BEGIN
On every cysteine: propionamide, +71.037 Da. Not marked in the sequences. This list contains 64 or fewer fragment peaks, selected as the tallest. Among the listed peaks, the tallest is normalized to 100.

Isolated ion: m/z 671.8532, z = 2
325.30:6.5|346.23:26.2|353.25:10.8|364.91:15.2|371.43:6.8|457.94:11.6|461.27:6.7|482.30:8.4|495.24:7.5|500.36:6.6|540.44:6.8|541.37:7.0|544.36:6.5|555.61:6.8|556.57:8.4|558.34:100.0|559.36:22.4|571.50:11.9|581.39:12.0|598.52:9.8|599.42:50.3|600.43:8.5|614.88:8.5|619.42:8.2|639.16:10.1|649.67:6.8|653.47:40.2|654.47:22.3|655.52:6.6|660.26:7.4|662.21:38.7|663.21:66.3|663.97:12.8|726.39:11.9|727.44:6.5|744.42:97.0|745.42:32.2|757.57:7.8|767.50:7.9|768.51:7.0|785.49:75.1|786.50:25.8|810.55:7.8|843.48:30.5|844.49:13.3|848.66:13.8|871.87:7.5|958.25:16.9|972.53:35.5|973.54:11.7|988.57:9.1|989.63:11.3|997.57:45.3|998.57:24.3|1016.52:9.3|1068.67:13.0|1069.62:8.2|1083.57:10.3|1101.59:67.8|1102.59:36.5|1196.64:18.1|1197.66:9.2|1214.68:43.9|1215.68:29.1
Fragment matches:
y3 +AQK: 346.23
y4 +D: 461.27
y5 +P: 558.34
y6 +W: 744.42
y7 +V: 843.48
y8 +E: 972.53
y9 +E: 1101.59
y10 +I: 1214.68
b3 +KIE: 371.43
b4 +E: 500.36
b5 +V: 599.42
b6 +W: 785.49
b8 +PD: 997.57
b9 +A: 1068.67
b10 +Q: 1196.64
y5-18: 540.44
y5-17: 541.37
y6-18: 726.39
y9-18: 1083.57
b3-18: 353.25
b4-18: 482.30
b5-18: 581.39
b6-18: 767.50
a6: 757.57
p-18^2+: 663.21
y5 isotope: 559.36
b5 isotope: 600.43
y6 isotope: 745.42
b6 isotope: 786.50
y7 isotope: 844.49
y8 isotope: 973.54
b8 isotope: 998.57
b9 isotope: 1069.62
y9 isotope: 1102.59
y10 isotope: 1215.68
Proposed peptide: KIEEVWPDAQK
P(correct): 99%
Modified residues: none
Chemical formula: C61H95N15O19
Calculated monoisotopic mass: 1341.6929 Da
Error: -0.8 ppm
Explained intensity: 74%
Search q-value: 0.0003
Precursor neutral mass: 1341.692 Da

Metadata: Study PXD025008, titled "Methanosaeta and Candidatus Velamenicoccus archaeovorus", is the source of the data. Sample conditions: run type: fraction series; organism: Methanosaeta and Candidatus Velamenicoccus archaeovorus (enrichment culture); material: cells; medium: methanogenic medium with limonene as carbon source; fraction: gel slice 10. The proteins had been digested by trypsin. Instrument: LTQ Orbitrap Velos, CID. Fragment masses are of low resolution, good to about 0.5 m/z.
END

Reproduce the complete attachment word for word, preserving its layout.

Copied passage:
On every cysteine: propionamide, +71.037 Da. Not marked in the sequences. This list contains 64 or fewer fragment peaks, selected as the tallest. Among the listed peaks, the tallest is normalized to 100.

Isolated ion: m/z 671.8532, z = 2
325.30:6.5|346.23:26.2|353.25:10.8|364.91:15.2|371.43:6.8|457.94:11.6|461.27:6.7|482.30:8.4|495.24:7.5|500.36:6.6|540.44:6.8|541.37:7.0|544.36:6.5|555.61:6.8|556.57:8.4|558.34:100.0|559.36:22.4|571.50:11.9|581.39:12.0|598.52:9.8|599.42:50.3|600.43:8.5|614.88:8.5|619.42:8.2|639.16:10.1|649.67:6.8|653.47:40.2|654.47:22.3|655.52:6.6|660.26:7.4|662.21:38.7|663.21:66.3|663.97:12.8|726.39:11.9|727.44:6.5|744.42:97.0|745.42:32.2|757.57:7.8|767.50:7.9|768.51:7.0|785.49:75.1|786.50:25.8|810.55:7.8|843.48:30.5|844.49:13.3|848.66:13.8|871.87:7.5|958.25:16.9|972.53:35.5|973.54:11.7|988.57:9.1|989.63:11.3|997.57:45.3|998.57:24.3|1016.52:9.3|1068.67:13.0|1069.62:8.2|1083.57:10.3|1101.59:67.8|1102.59:36.5|1196.64:18.1|1197.66:9.2|1214.68:43.9|1215.68:29.1
Fragment matches:
y3 +AQK: 346.23
y4 +D: 461.27
y5 +P: 558.34
y6 +W: 744.42
y7 +V: 843.48
y8 +E: 972.53
y9 +E: 1101.59
y10 +I: 1214.68
b3 +KIE: 371.43
b4 +E: 500.36
b5 +V: 599.42
b6 +W: 785.49
b8 +PD: 997.57
b9 +A: 1068.67
b10 +Q: 1196.64
y5-18: 540.44
y5-17: 541.37
y6-18: 726.39
y9-18: 1083.57
b3-18: 353.25
b4-18: 482.30
b5-18: 581.39
b6-18: 767.50
a6: 757.57
p-18^2+: 663.21
y5 isotope: 559.36
b5 isotope: 600.43
y6 isotope: 745.42
b6 isotope: 786.50
y7 isotope: 844.49
y8 isotope: 973.54
b8 isotope: 998.57
b9 isotope: 1069.62
y9 isotope: 1102.59
y10 isotope: 1215.68
Proposed peptide: KIEEVWPDAQK
P(correct): 99%
Modified residues: none
Chemical formula: C61H95N15O19
Calculated monoisotopic mass: 1341.6929 Da
Error: -0.8 ppm
Explained intensity: 74%
Search q-value: 0.0003
Precursor neutral mass: 1341.692 Da

Metadata: Study PXD025008, titled "Methanosaeta and Candidatus Velamenicoccus archaeovorus", is the source of the data. Sample conditions: run type: fraction series; organism: Methanosaeta and Candidatus Velamenicoccus archaeovorus (enrichment culture); material: cells; medium: methanogenic medium with limonene as carbon source; fraction: gel slice 10. The proteins had been digested by trypsin. Instrument: LTQ Orbitrap Velos, CID. Fragment masses are of low resolution, good to about 0.5 m/z.